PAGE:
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Tales from a Providence Newbie: Finding A Home

Prior to moving to Providence, finding a new rental was a game – a fun challenge.  I knew the lay of the land; jumping from the latest up-and-coming Philadelphia neighborhood to the next – staying just above the trend to find a great place, at a great price in a fun section of town.  Fast forward eight years, five apartments and a pending major move to Providence and all of sudden the game changed.   No longer was finding a new rental a fun challenge but a stressful, confusing and frustrating process.  With no contacts and no knowledge of our new town, my husband and I set out to learn everything we could about Providence and find a place to live – in one weekend.   The following is what we learned and some tips in effort to help other Providence newbies look for a rental in town.

Research. Research. Research.  

Prior to rental hunting in Providence we hit the web and researched the area.  First determining Providence’s neighborhoods and what type of rentals were available.  We found urban living in Providence lends to a variety of neighborhoods and all kinds of rentals including single homes, multi -unit homes, condos, apartments, studios and lofts.   Below is a list of our favorite neighborhoods and our descriptions of them …

Downcity – (aka downtown) The majority of Downcity rentals are in luxury apartment or loft buildings; most are conveniently located in the center of all a small city has to offer – shops, restaurants, theaters, office and government buildings etc..  Many buildings offer great amenities such as concierge, pool, gym and access to common gathering rooms or terraces.  We found some buildings do allow pets (with breed and weight restrictions), but many charged an additional security deposit or monthly fee.   Parking varied, some buildings included parking in rent while others charged an additional fee.  Budget: $$$ – $$$$.

East Side – The East Side (east of Downcity) is a lovely blend of suburban and urban with tree lined streets, historic homes, parks and charming squares and main streets.  A few different subdivisions make up the East Side including Blackstone, Hope (aka Summit), Mount Hope, College Hill, Wayland, and Fox Point – all are quite nice and each neighborhood has its own personality.    While the East Side does have apartment buildings, the majority of the dwellings are single family homes or multi-unit homes with small plots of grass, trees and gardens.  Coming from Philadelphia (aka the land of row homes) we found the East Side’s architecture and green-ness quite refreshing!  We found many rentals to be pet friendly (some with breed and weight restrictions) and many include on-site parking.  Budget: $$-$$$$.

Armory – The Armory (west of Downcity) is an evolving area which includes a mixture of historic single family and multi -family homes as well as renovated mill loft buildings.   With a blend of loft buildings and homes, the area has a bit more of an urban feel but still has a presence of tree lined streets and parks. The majority of stores and restaurants are found on Broadway and Westminster Streets with scatterings of cool places on the streets in between.  We found many rentals to be pet friendly (some with breed and weight restrictions) and many include on-site parking.  Budget: $-$$$.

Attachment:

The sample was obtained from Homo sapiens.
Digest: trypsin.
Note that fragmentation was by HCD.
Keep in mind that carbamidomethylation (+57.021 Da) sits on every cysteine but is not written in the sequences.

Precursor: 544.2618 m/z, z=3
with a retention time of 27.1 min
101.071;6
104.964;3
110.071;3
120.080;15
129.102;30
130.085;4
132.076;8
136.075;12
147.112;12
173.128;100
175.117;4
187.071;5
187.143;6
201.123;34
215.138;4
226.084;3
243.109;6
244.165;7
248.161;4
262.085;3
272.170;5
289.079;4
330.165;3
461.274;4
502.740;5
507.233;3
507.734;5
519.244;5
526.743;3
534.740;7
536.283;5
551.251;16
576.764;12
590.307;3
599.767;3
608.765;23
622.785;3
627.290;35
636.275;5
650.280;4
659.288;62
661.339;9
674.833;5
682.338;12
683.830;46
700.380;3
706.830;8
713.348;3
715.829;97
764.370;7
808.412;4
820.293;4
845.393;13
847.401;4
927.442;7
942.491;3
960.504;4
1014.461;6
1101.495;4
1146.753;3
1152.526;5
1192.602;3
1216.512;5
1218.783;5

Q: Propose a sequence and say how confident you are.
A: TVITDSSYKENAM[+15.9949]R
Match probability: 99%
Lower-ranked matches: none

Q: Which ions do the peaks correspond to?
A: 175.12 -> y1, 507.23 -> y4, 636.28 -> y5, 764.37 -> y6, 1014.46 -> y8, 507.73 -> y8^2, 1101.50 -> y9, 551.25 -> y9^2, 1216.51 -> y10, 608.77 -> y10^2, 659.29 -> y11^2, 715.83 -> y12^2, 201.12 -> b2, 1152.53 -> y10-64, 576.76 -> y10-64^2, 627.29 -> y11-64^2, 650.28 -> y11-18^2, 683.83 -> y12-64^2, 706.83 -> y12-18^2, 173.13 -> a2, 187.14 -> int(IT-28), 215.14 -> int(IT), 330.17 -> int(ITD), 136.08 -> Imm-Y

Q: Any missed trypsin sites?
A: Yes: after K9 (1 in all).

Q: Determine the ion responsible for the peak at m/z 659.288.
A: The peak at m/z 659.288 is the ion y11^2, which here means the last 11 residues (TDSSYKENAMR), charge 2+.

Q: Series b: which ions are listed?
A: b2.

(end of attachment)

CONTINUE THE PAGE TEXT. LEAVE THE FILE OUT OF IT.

Develop a “list of musts” and know you’re not going to get them all…

While searching for a rental the “list of musts” is a living document.  The priority of the items on our “list of musts” evolved and changed as we delved into the rental hunt.  All of a sudden our number one priority was no longer walkability and proximity to cool restaurants and bars – but who would accept two large dogs.  We had to be flexible and willing to give up some of our top musts in order to accommodate our needs.

This was our “list of musts” when we began rental hunting …
  1. Budget
  2. Size and quality of rental
  3. Walkability
  4. Outdoor space
  5. Parking
  6. Access to amenities beyond those you could walk to – gym, grocery, driving range, mall etc. 
  7. Accepts large pets (didn’t expect to have an issue)
 This is how it ended up …
  1. Accepts Large Pets
  2. Budget
  3. Size and quality of rental
  4. Parking
  5. Walkability
  6. Outdoor space
  7. Access to amenities beyond those you could walk to – gym, grocery, driving range, mall etc. 

The last and best tip: Seek help…

This is where my husband and I went wrong.   Yes, Craigslist and other rental websites were helpful and produced listings– but nothing, not even the neighborhoods’ best watering hole bartenders could replace the knowledge of the area and expertise of a realtor.  I believe we, like many, thought realtors assisted only in home purchasing.  But realtors at Geo Properties are experienced in working with tenants in search of quality rentals in all areas Providence.  Representing both tenants and landlords, the Geo Team has a strong network of reputable property owners and uses a personal approach to find the right fit in terms of space, amenities and location.

If you or you know of a friend who will be relocating to Providence, be sure to contact the Team at Geo Properties!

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